Do Insiders Own Lots Of Shares In CLP Holdings Limited (HKG:2)?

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If you want to know who really controls CLP Holdings Limited (HKG:2), then you’ll have to look at the makeup of its share registry. Institutions will often hold stock in bigger companies, and we expect to see insiders owning a noticeable percentage of the smaller ones. Warren Buffett said that he likes ‘a business with enduring competitive advantages that is run by able and owner-oriented people’. So it’s nice to see some insider ownership, because it may suggest that management is owner-oriented.

With a market capitalization of HK$229b, CLP Holdings is rather large. We’d expect to see institutional investors on the register. Companies of this size are usually well known to retail investors, too. Our analysis of the ownership of the company, below, shows that institutions own shares in the company. We can zoom in on the different ownership groups, to learn more about 2.

See our latest analysis for CLP Holdings

SEHK:2 Ownership Summary February 4th 19
SEHK:2 Ownership Summary February 4th 19

What Does The Institutional Ownership Tell Us About CLP Holdings?

Many institutions measure their performance against an index that approximates the local market. So they usually pay more attention to companies that are included in major indices.

As you can see, institutional investors own 16% of CLP Holdings. This implies the analysts working for those institutions have looked at the stock and they like it. But just like anyone else, they could be wrong. It is not uncommon to see a big share price drop if two large institutional investors try to sell out of a stock at the same time. So it is worth checking the past earnings trajectory of CLP Holdings, (below). Of course, keep in mind that there are other factors to consider, too.

SEHK:2 Income Statement Export February 4th 19
SEHK:2 Income Statement Export February 4th 19

Hedge funds don’t have many shares in CLP Holdings. There are a reasonable number of analysts covering the stock, so it might be useful to find out their aggregate view on the future.

Insider Ownership Of CLP Holdings

The definition of an insider can differ slightly between different countries, but members of the board of directors always count. Management ultimately answers to the board. However, it is not uncommon for managers to be executive board members, especially if they are a founder or the CEO.

I generally consider insider ownership to be a good thing. However, on some occasions it makes it more difficult for other shareholders to hold the board accountable for decisions.

Our most recent data indicates that insiders own a reasonable proportion of CLP Holdings Limited. It is very interesting to see that insiders have a meaningful HK$37b stake in this HK$229b business. Most would be pleased to see the board is investing alongside them. You may wish to access this free chart showing recent trading by insiders.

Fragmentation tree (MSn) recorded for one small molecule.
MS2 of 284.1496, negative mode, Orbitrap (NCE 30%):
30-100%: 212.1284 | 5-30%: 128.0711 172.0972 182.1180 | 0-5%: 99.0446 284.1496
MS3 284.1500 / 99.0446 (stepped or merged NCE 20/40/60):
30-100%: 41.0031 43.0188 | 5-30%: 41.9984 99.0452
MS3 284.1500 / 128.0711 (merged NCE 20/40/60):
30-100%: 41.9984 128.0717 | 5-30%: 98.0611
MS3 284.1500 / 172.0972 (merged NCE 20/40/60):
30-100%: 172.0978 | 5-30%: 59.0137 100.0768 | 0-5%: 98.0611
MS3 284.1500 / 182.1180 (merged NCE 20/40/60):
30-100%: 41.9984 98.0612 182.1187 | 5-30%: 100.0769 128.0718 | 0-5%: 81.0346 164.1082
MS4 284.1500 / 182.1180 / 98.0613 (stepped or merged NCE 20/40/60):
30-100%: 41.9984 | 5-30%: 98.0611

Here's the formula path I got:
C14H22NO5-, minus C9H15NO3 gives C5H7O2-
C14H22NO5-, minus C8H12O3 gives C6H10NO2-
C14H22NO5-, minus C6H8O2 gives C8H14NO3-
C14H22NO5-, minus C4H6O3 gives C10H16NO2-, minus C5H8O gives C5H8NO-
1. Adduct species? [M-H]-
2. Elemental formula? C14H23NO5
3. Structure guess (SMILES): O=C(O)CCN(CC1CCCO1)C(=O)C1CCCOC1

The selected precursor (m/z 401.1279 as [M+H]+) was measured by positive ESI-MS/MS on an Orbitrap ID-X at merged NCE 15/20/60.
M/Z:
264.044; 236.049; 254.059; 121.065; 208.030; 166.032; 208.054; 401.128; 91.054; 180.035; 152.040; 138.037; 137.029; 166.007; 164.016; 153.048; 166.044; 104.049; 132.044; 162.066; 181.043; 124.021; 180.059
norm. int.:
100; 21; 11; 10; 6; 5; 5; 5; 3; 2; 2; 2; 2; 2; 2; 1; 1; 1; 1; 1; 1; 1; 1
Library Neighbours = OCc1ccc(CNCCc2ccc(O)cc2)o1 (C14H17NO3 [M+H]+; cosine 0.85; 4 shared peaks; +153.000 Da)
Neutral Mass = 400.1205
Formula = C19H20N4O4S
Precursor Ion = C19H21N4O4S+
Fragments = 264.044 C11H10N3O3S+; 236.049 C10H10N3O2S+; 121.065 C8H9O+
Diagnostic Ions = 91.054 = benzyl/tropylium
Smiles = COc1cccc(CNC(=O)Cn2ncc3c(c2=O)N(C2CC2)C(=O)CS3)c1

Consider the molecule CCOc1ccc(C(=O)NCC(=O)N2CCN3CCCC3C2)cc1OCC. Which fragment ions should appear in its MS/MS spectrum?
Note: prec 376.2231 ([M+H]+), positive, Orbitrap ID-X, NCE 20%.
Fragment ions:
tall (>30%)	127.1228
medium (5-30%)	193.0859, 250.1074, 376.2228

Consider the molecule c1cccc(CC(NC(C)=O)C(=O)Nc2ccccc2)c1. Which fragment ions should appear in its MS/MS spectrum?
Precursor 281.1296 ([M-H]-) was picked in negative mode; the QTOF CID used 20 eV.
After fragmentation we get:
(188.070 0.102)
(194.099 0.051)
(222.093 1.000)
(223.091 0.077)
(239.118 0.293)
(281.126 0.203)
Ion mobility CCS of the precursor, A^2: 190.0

General Public Ownership

With a 43% ownership, the general public have some degree of sway over 2. While this size of ownership may not be enough to sway a policy decision in their favour, they can still make a collective impact on company policies.

Private Company Ownership

It seems that Private Companies own 25%, of the 2 stock. It’s hard to draw any conclusions from this fact alone, so its worth looking into who owns those private companies. Sometimes insiders or other related parties have an interest in shares in a public company through a separate private company.

Next Steps:

I find it very interesting to look at who exactly owns a company. But to truly gain insight, we need to consider other information, too.

I always like to check for a history of revenue growth. You can too, by accessing this free chart of historic revenue and earnings in this detailed graph.

But ultimately it is the future, not the past, that will determine how well the owners of this business will do. Therefore we think it advisable to take a look at this free report showing whether analysts are predicting a brighter future.

NB: Figures in this article are calculated using data from the last twelve months, which refer to the 12-month period ending on the last date of the month the financial statement is dated. This may not be consistent with full year annual report figures.

To help readers see past the short term volatility of the financial market, we aim to bring you a long-term focused research analysis purely driven by fundamental data. Note that our analysis does not factor in the latest price-sensitive company announcements.

The author is an independent contributor and at the time of publication had no position in the stocks mentioned. For errors that warrant correction please contact the editor at editorial-team@simplywallst.com.